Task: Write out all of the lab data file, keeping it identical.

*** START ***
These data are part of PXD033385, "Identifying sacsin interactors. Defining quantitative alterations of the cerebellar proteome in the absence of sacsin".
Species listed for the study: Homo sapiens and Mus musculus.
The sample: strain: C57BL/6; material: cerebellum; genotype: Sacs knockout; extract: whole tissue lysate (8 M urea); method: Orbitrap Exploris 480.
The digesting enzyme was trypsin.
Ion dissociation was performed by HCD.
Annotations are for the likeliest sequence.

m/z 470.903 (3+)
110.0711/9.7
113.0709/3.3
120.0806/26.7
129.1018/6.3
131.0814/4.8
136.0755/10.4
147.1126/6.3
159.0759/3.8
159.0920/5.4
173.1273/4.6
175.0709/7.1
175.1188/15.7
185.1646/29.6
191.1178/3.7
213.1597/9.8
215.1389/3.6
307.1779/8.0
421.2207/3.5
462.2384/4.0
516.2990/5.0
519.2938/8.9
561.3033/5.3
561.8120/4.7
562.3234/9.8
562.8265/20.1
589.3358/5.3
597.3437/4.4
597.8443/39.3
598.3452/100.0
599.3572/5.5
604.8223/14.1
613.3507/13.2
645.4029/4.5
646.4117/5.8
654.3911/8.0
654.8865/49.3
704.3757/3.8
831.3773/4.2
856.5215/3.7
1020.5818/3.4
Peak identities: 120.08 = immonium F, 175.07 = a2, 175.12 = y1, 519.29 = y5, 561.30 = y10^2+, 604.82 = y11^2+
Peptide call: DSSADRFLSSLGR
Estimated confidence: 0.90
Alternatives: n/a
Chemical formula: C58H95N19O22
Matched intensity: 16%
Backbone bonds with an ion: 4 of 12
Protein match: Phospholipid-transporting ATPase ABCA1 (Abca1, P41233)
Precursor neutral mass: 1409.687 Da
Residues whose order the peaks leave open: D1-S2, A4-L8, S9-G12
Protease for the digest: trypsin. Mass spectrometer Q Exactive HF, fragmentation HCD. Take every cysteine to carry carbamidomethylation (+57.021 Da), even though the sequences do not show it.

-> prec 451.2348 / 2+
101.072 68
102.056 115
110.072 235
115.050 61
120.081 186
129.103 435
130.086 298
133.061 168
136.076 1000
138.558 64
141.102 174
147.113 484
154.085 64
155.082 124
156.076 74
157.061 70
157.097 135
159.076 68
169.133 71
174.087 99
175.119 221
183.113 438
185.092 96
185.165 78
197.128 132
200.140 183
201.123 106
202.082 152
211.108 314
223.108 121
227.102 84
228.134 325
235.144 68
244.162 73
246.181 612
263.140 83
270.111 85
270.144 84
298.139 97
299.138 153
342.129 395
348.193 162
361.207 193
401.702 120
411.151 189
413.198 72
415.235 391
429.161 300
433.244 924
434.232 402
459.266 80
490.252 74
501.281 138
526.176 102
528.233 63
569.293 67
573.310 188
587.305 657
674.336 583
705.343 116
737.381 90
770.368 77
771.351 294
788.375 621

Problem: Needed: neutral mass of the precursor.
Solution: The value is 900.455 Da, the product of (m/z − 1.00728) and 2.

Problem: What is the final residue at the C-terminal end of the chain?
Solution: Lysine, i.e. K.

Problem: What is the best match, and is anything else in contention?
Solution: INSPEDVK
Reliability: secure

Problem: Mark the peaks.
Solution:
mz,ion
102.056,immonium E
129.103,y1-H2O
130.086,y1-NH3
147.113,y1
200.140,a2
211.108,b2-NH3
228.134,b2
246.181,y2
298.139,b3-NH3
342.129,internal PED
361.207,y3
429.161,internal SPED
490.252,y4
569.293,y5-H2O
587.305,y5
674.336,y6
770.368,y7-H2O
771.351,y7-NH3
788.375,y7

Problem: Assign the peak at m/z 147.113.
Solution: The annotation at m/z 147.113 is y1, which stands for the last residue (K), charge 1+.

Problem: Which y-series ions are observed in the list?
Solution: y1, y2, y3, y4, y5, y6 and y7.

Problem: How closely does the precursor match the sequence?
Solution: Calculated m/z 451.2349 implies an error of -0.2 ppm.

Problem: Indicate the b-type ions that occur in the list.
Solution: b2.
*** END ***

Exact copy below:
These data are part of PXD033385, "Identifying sacsin interactors. Defining quantitative alterations of the cerebellar proteome in the absence of sacsin".
Species listed for the study: Homo sapiens and Mus musculus.
The sample: strain: C57BL/6; material: cerebellum; genotype: Sacs knockout; extract: whole tissue lysate (8 M urea); method: Orbitrap Exploris 480.
The digesting enzyme was trypsin.
Ion dissociation was performed by HCD.
Annotations are for the likeliest sequence.

m/z 470.903 (3+)
110.0711/9.7
113.0709/3.3
120.0806/26.7
129.1018/6.3
131.0814/4.8
136.0755/10.4
147.1126/6.3
159.0759/3.8
159.0920/5.4
173.1273/4.6
175.0709/7.1
175.1188/15.7
185.1646/29.6
191.1178/3.7
213.1597/9.8
215.1389/3.6
307.1779/8.0
421.2207/3.5
462.2384/4.0
516.2990/5.0
519.2938/8.9
561.3033/5.3
561.8120/4.7
562.3234/9.8
562.8265/20.1
589.3358/5.3
597.3437/4.4
597.8443/39.3
598.3452/100.0
599.3572/5.5
604.8223/14.1
613.3507/13.2
645.4029/4.5
646.4117/5.8
654.3911/8.0
654.8865/49.3
704.3757/3.8
831.3773/4.2
856.5215/3.7
1020.5818/3.4
Peak identities: 120.08 = immonium F, 175.07 = a2, 175.12 = y1, 519.29 = y5, 561.30 = y10^2+, 604.82 = y11^2+
Peptide call: DSSADRFLSSLGR
Estimated confidence: 0.90
Alternatives: n/a
Chemical formula: C58H95N19O22
Matched intensity: 16%
Backbone bonds with an ion: 4 of 12
Protein match: Phospholipid-transporting ATPase ABCA1 (Abca1, P41233)
Precursor neutral mass: 1409.687 Da
Residues whose order the peaks leave open: D1-S2, A4-L8, S9-G12
Protease for the digest: trypsin. Mass spectrometer Q Exactive HF, fragmentation HCD. Take every cysteine to carry carbamidomethylation (+57.021 Da), even though the sequences do not show it.

-> prec 451.2348 / 2+
101.072 68
102.056 115
110.072 235
115.050 61
120.081 186
129.103 435
130.086 298
133.061 168
136.076 1000
138.558 64
141.102 174
147.113 484
154.085 64
155.082 124
156.076 74
157.061 70
157.097 135
159.076 68
169.133 71
174.087 99
175.119 221
183.113 438
185.092 96
185.165 78
197.128 132
200.140 183
201.123 106
202.082 152
211.108 314
223.108 121
227.102 84
228.134 325
235.144 68
244.162 73
246.181 612
263.140 83
270.111 85
270.144 84
298.139 97
299.138 153
342.129 395
348.193 162
361.207 193
401.702 120
411.151 189
413.198 72
415.235 391
429.161 300
433.244 924
434.232 402
459.266 80
490.252 74
501.281 138
526.176 102
528.233 63
569.293 67
573.310 188
587.305 657
674.336 583
705.343 116
737.381 90
770.368 77
771.351 294
788.375 621

Problem: Needed: neutral mass of the precursor.
Solution: The value is 900.455 Da, the product of (m/z − 1.00728) and 2.

Problem: What is the final residue at the C-terminal end of the chain?
Solution: Lysine, i.e. K.

Problem: What is the best match, and is anything else in contention?
Solution: INSPEDVK
Reliability: secure

Problem: Mark the peaks.
Solution:
mz,ion
102.056,immonium E
129.103,y1-H2O
130.086,y1-NH3
147.113,y1
200.140,a2
211.108,b2-NH3
228.134,b2
246.181,y2
298.139,b3-NH3
342.129,internal PED
361.207,y3
429.161,internal SPED
490.252,y4
569.293,y5-H2O
587.305,y5
674.336,y6
770.368,y7-H2O
771.351,y7-NH3
788.375,y7

Problem: Assign the peak at m/z 147.113.
Solution: The annotation at m/z 147.113 is y1, which stands for the last residue (K), charge 1+.

Problem: Which y-series ions are observed in the list?
Solution: y1, y2, y3, y4, y5, y6 and y7.

Problem: How closely does the precursor match the sequence?
Solution: Calculated m/z 451.2349 implies an error of -0.2 ppm.

Problem: Indicate the b-type ions that occur in the list.
Solution: b2.